30 August 2013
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Flooded with Syrian Christian refugees, Al Qaa’s Greek Catholic church in Lebanon is often filled to capacity. (photo: Tamara Hadi)
As fear of a U.S. military attack mounts, more Syrians are seeking refuge outside the country. Earlier this year, we looked at Syrian refugees fleeing into Lebanon:
Although she has only moved a few miles down the road, Hayat Qarnous wakes up to a world vastly different from the one she knew just a few weeks ago. Back then, she was living in Rableh, a village on the Syrian side of the Syria-Lebanon border and once the center of a quiet farming community. But since the Syrian uprising started in March 2011, it has been anything but peaceful.
“War is like fire,” she says, sitting in her newfound refuge in Al Qaa, a Lebanese village just across the border from Rableh. “A fire eats everything before it. So does war. There is no peace anywhere.”
It is this lack of peace, and its consequences, that have pushed more than a million Syrians to flee their homeland since the beginning of the conflict.
About 320,000 Syrians have fled to neighboring Lebanon and registered with United Nations aid agencies there. But many observers believe equal numbers of Syrians have not registered with the authorities in Lebanon; among these are an estimated 10,000 Christians.
Read more about Crossing the Border in the Spring 2013 issue of ONE.
29 August 2013
Tags: Lebanon Syria Middle East Christians Syrian Civil War Refugees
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Israelis stand in line outside a gas mask distribution center in the northern city of Haifa on 29 August. Thousands of Israelis lined up at gas-mask distribution centers and communities bordering Syria as top government officials held emergency meetings amid fears of a possible Syrian attack on Israel. (photo: CNS/ Baz Ratner, Reuters)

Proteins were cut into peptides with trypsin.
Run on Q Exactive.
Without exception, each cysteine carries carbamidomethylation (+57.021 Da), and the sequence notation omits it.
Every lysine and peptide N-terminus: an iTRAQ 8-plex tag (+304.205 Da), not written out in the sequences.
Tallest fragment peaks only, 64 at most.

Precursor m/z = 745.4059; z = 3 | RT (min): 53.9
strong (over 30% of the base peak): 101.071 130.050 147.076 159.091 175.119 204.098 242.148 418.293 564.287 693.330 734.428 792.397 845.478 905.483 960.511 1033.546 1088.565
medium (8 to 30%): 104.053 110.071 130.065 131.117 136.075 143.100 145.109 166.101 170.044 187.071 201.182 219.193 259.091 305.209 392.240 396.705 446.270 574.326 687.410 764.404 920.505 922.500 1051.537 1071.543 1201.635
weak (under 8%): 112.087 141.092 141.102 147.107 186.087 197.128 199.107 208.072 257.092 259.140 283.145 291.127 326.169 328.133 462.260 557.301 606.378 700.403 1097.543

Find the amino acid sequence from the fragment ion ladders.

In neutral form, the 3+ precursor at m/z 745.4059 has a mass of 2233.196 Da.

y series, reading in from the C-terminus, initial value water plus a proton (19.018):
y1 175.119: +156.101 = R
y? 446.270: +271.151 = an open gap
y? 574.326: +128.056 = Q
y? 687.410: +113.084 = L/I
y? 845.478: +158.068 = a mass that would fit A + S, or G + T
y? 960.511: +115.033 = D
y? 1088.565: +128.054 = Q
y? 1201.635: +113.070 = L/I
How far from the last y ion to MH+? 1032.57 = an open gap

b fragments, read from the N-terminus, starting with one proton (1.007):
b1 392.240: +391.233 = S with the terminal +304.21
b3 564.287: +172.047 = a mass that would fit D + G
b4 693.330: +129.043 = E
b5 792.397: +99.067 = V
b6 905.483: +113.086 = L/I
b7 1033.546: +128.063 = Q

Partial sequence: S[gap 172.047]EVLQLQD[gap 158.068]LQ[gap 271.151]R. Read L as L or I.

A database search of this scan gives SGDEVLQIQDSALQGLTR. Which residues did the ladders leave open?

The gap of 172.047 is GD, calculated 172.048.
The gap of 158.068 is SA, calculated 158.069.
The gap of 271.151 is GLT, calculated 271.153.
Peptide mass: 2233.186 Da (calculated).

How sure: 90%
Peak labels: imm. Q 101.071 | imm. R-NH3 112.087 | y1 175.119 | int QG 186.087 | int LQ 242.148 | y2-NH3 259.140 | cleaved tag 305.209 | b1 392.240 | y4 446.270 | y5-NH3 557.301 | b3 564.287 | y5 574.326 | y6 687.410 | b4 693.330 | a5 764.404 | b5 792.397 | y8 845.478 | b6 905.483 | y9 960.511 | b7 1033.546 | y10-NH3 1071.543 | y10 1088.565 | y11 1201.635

The heightening tensions over a possible U.S. military attack on Syria were part of the discussion today in a meeting between Pope Francis and the king of Jordan.
Additional details, from CNS:
Dialogue and negotiations are “the only option for putting an end to the conflict and violence” in Syria, said Pope Francis and Jordan’s King Abdullah II.
As Western leaders expressed strong convictions that the Syrian government carried out a chemical weapons attack against its own citizens and vowed to take action, Pope Francis met at the Vatican 29 August with King Abdullah and Queen Rania.
Jordan borders Syria and hosts hundreds of thousands of Syrian refugees who have fled the fighting that began in March 2011 in an attempt to oust President Bashar Assad.
The king and queen’s meeting with Pope Francis, who technically was still on vacation, was arranged hastily after tensions grew in the Middle East over the reported atrocities in Syria and the unrest in Egypt.
In a statement issued after the meeting, the Vatican said that the pope and king “reaffirmed that the path of dialogue and negotiation is the only option for putting an end to the conflict and violence that each day cause the loss of many human lives, especially among the unarmed population.”
Pope Francis, with an interpreter, spent 20 minutes speaking alone with King Abdullah and Queen Rania before meeting the seven members of the Jordanian delegation. The king and three aides then held a working meeting with Cardinal Tarcisio Bertone, Vatican secretary of state, and Archbishop Dominique Mamberti, secretary for relations with states.
When the king arrived, Pope Francis greeted him in English, saying, “Welcome, Your Majesty.”
While reporters were present before the private meeting began, King Abdullah told the pope, “I have tremendous respect for what you are doing and for what the Catholic Church does.”